Masked Hajj pilgrims on Mount Arafat pray for COVID-free world

Masked Hajj pilgrims on Mount Arafat pray for COVID-free world
Saudi Arabia, home to Islam’s holiest sites in Makkah and Madinah, has barred worshippers from abroad for a second year running and has restricted entry from within the kingdom under special conditions to guard against the coronavirus and its new variants.Arab News

Saudi Arabia: Thousands of face-masked pilgrims performing Islam’s annual Hajj pilgrimage gathered on Mount Arafat on Monday to atone for their sins, expressing hopes for peace and an end to the COVID-19 pandemic.

Saudi Arabia, home to Islam’s holiest sites in Makkah and Madinah, has barred worshippers from abroad for a second year running and has restricted entry from within the kingdom under special conditions to guard against the coronavirus and its new variants. Only 60,000 Saudi citizens and residents, aged 18 to 65, who have been fully vaccinated or recovered from the virus and do not suffer from chronic diseases, were selected for the rite, a once-in-a-lifetime duty for every able-bodied Muslim who can afford it.

“It is an indescribable feeling that I got selected among millions of people to attend the Hajj. I pray for God to put an end to these hard times the whole world has gone through under the coronavirus,” said Um Ahmed, a Palestinian pilgrim who lives in the Saudi capital Riyadh and who said she lost four family members to the virus.

In previous years, more than two million pilgrims used to cover Mount Mercy on the plains of Arafat, sitting close to each other in the scorching heat of the desert city of Makkah, carrying umbrellas and fans to keep cool as temperatures rose toward 40 degrees Celsius (104 degrees Fahrenheit).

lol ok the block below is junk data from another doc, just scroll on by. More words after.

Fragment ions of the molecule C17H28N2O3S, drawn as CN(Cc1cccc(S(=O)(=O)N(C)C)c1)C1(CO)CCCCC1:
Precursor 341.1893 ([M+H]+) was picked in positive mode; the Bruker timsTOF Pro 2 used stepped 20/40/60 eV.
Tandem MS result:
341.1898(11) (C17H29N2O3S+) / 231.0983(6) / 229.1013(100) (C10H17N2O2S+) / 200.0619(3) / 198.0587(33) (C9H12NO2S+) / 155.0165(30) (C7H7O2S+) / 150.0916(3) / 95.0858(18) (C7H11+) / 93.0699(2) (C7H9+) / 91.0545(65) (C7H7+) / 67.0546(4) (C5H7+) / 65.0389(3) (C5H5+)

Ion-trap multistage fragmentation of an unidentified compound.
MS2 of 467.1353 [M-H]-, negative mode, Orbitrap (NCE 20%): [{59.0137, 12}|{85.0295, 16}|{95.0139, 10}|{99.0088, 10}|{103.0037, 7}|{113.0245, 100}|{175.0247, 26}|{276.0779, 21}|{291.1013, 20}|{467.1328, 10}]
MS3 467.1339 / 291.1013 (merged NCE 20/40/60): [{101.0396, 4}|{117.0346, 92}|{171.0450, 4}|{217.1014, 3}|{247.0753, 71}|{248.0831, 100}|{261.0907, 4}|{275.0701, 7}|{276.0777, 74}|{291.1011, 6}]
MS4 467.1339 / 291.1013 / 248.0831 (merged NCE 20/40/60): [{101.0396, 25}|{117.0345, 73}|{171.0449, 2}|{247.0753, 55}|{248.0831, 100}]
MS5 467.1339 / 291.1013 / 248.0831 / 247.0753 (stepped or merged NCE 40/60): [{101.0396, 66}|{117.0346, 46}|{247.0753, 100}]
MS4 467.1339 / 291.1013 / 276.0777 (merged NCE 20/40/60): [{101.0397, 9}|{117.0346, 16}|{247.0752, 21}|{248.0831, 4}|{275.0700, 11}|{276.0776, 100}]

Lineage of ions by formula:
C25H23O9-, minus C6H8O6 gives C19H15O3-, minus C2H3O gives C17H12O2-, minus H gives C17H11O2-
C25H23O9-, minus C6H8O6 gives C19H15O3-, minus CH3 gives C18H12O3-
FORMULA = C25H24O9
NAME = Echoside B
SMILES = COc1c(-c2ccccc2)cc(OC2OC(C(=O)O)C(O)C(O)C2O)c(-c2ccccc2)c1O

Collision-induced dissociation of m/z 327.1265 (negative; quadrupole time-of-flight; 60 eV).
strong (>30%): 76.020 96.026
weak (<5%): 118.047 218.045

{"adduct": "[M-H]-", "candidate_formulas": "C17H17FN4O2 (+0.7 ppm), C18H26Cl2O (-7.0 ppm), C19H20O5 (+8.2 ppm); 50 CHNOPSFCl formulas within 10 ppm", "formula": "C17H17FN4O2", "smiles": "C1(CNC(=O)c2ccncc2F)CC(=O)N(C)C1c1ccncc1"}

This year pilgrims, dressed in white robes signifying a state of purity, had to observe social distancing and wear face masks on Mount Arafat, the hill where Islam holds God tested Abraham’s faith by commanding him to sacrifice his son Ismail.

Mount Arafat is also where Prophet Muhammad (peace be upon him) gave his last sermon.

“The first prayer is to ask God to lift this pandemic, this curse and this grief for all humanity and for Muslims, so in the next years they are able to attend Hajj and for millions to refill these holy sites,” said Maher Baroody, a Syrian pilgrim.

Meanwhile, Sheikh Abdul Aziz bin Abdullah Al-Sheikh, Saudi Arabia’s grand Mufti, has urged all pilgrims to devote their time to the Almighty during the days of Hajj.

He also called on them to adhere to health regulations to prevent the spread of COVID-19.

He added that government and private entities are doing all they can during this year’s Hajj to help pilgrims carry out their religious duty in the best and most comfortable way.

“The efforts are also to ensure the safety of the pilgrims while performing their Hajj rituals in line with the precautionary measures approved by the concerned authorities, aimed for the safety of both the pilgrims and the organizers,” the Mufti told the Saudi News Agency.

He added that serving pilgrims and ensuring their comfort is a custom Saudi Arabia and its leaders have always been known for.

For the second consecutive year, the Hajj has been limited to pilgrims from inside Saudi Arabia. The decision was taken to protect them against the pandemic.

The Health Ministry said Saudi Arabia is registering between 1,000 and 1,200 daily COVID-19 cases. It is posting similar numbers of daily recoveries.

The health authority has inoculated more than 22 million of its 35 million citizens and residents. All those selected to partake in this year’s Hajj have been vaccinated.

Courtesy Arab News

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